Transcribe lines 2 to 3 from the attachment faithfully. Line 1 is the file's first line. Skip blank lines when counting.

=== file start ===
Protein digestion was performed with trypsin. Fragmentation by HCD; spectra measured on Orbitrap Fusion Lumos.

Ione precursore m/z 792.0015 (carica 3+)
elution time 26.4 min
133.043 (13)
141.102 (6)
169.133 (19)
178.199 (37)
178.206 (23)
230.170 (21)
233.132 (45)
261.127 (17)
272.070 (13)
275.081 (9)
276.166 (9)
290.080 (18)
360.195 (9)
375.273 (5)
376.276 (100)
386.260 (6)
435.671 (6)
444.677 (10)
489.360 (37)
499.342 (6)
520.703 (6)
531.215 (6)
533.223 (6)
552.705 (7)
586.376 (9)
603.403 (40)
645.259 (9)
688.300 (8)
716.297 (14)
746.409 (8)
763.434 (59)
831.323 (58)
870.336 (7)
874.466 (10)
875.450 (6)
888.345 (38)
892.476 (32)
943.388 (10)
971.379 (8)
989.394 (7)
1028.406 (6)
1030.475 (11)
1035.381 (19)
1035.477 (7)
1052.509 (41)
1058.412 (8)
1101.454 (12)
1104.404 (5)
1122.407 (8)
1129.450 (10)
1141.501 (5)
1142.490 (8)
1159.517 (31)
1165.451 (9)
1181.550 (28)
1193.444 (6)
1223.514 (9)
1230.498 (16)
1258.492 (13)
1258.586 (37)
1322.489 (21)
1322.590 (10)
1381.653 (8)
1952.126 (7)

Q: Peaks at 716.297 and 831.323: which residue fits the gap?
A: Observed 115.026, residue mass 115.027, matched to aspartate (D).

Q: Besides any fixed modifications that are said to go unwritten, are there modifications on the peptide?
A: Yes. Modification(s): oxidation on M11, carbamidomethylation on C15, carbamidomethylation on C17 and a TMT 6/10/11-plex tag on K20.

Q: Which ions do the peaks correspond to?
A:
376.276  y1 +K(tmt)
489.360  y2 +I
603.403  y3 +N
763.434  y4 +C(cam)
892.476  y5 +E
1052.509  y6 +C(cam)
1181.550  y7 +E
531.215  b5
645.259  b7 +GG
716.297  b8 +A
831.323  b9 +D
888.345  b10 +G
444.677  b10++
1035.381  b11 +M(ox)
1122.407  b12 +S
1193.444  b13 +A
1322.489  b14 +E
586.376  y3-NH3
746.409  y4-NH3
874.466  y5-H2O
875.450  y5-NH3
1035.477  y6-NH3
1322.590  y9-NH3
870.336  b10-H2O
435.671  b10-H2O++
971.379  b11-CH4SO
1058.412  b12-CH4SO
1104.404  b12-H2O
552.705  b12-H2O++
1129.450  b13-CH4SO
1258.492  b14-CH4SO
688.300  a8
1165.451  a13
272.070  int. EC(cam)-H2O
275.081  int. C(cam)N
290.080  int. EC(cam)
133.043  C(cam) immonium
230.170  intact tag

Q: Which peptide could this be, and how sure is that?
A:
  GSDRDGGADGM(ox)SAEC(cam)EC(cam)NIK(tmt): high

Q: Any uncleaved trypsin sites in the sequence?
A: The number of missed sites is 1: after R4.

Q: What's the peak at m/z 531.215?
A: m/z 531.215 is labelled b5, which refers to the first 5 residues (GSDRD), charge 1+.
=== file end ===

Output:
Ione precursore m/z 792.0015 (carica 3+)
elution time 26.4 min